On the positive side, the EliteBook’s glass touch pad responded smoothly to taps, glides, and gestures, and security-conscious users will find a fingerprint reader on the right side of the palm rest. Security and manageability are front and center with the 1040 G3, with everything from the Intel vPro processor and Smart Card reader to TPM support and HP’s Touchpoint Manager for remote management and Sure Start BIOS that defends itself against malware and rootkits.
If you’re used to notebooks with IPS screens that boast 178-degree viewability, press Fn-F2 on the EliteBook and prepare to marvel at a display with only a 70-degree visible cone (i.e., no more than 35 degrees on either side of center). Combining a dimmed backlight with a special prism, the Sure View function really works, instantly making the screen opaque to those seeing it from an angle or above. Now you see it, now you don’t—we spent our first half hour with the HP toggling the feature just for fun.
To be sure, you won’t see a gorgeous, sunny display in Sure View mode. It works better the lower you’re willing to set the screen backlight, and gives the screen an overall grayish cast regardless of backlight. Contrast is poor; while we could read our word processing documents and spreadsheets fairly well, we couldn’t make out the white text beneath icons on the Windows desktop. Frankly, using Sure View for more than a few hours is likely to give you a headache.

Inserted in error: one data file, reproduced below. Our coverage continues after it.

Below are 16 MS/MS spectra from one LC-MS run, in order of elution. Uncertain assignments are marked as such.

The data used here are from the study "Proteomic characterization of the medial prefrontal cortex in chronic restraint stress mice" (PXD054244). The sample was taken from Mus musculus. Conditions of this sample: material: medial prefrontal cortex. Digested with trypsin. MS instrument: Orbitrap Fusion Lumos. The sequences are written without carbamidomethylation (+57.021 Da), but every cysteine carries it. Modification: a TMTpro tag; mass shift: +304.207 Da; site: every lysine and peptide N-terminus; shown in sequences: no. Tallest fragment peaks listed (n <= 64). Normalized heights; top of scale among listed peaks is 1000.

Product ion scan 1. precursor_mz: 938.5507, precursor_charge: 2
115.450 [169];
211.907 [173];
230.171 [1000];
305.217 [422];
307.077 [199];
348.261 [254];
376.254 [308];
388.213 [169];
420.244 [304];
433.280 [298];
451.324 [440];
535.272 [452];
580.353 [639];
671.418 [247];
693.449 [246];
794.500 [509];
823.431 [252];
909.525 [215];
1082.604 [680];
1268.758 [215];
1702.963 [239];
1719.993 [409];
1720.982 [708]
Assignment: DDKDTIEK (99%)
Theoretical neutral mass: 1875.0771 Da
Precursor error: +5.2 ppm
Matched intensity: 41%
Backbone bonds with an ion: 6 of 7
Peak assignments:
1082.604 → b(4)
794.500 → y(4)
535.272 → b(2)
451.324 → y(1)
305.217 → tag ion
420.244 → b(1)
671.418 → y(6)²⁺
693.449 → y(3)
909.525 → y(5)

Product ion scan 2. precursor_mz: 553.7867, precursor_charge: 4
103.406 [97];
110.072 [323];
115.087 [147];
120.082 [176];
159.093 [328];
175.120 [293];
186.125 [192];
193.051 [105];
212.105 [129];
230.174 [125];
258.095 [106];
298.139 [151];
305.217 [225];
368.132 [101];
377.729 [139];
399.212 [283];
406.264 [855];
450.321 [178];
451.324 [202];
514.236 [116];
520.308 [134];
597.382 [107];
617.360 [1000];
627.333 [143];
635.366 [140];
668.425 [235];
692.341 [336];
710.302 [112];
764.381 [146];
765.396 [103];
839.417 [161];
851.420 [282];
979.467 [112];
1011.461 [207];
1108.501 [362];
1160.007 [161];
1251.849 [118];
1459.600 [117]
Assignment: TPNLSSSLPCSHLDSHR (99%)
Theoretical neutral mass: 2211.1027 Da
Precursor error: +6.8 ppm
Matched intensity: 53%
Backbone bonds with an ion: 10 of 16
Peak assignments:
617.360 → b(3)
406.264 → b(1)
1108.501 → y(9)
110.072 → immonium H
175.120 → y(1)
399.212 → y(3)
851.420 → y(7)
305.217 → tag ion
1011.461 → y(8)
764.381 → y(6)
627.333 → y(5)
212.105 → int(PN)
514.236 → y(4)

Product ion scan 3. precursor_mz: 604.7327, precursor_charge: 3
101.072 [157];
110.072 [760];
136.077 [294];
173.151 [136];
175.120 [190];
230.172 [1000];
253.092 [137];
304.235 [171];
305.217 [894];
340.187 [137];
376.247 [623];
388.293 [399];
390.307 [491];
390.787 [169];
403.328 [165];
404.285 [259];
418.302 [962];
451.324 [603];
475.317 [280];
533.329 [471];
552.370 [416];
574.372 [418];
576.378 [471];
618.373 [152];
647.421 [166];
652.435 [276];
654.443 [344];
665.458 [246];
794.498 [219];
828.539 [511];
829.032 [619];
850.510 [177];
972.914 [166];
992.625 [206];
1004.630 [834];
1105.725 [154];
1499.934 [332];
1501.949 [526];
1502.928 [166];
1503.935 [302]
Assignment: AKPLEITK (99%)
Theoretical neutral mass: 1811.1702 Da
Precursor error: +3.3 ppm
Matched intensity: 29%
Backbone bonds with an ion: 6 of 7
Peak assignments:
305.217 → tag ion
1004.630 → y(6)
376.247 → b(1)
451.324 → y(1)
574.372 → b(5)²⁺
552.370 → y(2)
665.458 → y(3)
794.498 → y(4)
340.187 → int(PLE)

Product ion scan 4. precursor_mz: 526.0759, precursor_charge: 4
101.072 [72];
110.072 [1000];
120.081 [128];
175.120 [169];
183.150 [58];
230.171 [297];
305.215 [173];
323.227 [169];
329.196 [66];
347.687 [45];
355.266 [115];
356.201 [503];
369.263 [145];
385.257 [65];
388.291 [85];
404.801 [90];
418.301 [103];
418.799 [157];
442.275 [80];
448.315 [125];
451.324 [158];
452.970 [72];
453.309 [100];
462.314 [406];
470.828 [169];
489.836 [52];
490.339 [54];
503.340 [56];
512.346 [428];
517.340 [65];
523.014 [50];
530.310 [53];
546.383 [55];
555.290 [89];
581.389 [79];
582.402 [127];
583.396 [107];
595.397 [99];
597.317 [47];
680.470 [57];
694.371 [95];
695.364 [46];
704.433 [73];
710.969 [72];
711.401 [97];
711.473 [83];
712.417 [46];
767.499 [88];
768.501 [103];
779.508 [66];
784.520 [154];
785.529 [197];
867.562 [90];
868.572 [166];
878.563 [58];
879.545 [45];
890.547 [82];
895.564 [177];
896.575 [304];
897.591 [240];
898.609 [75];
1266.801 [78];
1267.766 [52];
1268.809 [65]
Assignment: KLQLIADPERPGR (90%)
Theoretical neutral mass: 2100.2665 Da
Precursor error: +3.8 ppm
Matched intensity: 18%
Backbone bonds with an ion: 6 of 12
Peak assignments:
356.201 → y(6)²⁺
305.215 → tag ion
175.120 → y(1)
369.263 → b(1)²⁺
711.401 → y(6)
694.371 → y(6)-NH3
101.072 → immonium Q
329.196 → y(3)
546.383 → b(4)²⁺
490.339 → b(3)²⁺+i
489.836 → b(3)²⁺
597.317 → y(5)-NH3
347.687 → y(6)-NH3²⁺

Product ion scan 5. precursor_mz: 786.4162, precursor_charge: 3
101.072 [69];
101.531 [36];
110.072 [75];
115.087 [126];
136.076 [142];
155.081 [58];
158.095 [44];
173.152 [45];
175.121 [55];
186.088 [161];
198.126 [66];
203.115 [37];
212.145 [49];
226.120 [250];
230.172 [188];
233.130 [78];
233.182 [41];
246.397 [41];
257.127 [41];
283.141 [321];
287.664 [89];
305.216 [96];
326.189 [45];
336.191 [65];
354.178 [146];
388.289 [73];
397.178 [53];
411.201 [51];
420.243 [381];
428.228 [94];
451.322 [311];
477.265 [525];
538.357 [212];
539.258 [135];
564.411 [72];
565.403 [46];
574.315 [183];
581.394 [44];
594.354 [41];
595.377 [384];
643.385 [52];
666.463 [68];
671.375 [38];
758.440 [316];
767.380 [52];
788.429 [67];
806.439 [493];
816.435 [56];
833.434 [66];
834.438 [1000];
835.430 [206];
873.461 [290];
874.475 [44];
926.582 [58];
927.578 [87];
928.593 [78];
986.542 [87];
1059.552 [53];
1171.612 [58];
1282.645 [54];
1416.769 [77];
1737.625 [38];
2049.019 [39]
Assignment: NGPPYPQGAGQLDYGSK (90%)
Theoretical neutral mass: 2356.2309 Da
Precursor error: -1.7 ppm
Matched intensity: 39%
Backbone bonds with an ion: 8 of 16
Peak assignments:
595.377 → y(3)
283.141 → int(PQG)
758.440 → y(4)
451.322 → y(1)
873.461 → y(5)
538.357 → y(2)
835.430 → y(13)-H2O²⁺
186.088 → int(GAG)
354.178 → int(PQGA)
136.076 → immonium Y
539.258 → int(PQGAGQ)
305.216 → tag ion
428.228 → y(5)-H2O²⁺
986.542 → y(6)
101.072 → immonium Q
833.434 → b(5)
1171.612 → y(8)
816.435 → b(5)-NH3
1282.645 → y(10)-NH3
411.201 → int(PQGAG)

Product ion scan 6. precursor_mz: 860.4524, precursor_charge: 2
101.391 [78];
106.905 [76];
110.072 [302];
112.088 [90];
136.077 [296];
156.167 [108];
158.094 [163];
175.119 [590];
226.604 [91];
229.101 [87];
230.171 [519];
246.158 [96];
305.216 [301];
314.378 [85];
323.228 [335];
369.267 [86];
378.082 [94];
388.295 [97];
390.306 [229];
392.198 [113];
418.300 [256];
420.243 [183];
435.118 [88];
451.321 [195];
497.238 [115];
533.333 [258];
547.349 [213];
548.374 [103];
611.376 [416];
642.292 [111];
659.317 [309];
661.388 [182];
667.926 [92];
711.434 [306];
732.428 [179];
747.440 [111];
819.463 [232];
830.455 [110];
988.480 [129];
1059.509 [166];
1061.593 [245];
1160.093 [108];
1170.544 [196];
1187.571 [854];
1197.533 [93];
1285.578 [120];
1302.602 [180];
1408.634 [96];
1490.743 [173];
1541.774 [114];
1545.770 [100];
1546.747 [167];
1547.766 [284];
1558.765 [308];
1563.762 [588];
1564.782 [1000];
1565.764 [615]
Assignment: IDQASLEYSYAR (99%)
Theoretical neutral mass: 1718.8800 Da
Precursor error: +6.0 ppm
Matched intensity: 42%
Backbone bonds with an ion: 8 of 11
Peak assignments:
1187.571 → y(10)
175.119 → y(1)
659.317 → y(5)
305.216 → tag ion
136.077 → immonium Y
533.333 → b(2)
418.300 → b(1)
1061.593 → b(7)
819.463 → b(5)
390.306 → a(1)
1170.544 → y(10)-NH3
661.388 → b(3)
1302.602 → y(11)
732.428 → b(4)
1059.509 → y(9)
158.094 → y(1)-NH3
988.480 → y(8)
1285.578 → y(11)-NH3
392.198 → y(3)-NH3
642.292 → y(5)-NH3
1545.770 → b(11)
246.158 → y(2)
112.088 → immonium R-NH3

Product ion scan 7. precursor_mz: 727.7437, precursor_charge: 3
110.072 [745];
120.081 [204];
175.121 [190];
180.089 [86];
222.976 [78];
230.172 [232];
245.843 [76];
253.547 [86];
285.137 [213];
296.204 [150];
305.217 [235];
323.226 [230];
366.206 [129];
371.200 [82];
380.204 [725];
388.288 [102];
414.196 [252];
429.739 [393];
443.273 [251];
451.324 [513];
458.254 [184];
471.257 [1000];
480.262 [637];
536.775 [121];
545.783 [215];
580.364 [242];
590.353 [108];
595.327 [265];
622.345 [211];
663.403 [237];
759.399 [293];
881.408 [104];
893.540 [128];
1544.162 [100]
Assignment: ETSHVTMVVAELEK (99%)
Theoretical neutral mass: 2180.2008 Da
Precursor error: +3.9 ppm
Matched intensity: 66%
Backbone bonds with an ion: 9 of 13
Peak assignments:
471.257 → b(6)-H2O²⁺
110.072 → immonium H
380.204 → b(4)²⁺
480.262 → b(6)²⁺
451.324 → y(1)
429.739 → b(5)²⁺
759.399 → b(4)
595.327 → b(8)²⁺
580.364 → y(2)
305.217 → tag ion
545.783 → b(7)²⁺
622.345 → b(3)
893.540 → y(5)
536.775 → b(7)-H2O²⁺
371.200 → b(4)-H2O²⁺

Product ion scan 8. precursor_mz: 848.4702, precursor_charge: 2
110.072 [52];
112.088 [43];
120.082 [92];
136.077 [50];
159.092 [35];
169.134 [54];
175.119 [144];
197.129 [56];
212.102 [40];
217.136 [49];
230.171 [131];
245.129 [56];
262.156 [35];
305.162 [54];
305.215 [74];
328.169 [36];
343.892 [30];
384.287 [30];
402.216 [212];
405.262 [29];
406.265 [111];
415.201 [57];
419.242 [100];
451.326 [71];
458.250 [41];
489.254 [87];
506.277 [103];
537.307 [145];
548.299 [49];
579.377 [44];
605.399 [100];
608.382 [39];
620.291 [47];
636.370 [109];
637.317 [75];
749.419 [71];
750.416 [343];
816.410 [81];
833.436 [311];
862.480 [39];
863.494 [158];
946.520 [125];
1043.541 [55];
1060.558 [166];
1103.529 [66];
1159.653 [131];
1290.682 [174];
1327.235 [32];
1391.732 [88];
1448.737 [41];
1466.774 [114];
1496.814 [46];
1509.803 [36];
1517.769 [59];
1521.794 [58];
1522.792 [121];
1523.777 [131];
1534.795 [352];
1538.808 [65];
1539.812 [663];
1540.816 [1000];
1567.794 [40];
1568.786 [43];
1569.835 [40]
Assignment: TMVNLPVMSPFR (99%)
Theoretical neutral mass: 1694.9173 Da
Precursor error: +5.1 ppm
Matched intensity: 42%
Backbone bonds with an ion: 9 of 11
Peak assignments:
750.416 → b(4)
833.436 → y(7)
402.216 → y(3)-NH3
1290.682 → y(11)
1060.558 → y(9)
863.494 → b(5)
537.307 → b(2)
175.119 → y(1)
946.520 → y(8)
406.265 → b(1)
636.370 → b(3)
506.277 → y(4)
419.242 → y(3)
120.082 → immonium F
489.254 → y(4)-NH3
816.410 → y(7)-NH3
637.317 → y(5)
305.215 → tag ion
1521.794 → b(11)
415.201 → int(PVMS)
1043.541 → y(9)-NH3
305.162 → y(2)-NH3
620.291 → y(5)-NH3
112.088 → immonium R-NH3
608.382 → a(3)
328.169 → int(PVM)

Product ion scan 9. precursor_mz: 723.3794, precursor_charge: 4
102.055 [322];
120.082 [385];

Worse, using the 1040 G3 with Sure View switched off is likely to disappoint you. While the 1080p panel shows good detail, it’s a TN rather than IPS screen, so colors are pale and backgrounds are closer to gray than white. Viewing angles are limited, and maximum brightness is only about half or two-thirds what rival business notebooks can manage. The screen bezels are medium-thick, not the thin or nearly borderless frame popular among new models like HP’s Spectre x360.
It would be nice to have a better IPS display for use when no sneaky peekers are around, as well as a better head-on view when in stealth mode. But even in version 1.0, we have no hesitation in calling Sure View a winning technology. It’s infinitely more convenient than having to stick on or clip on an aftermarket screen filter, and it addresses a real problem with privacy violators.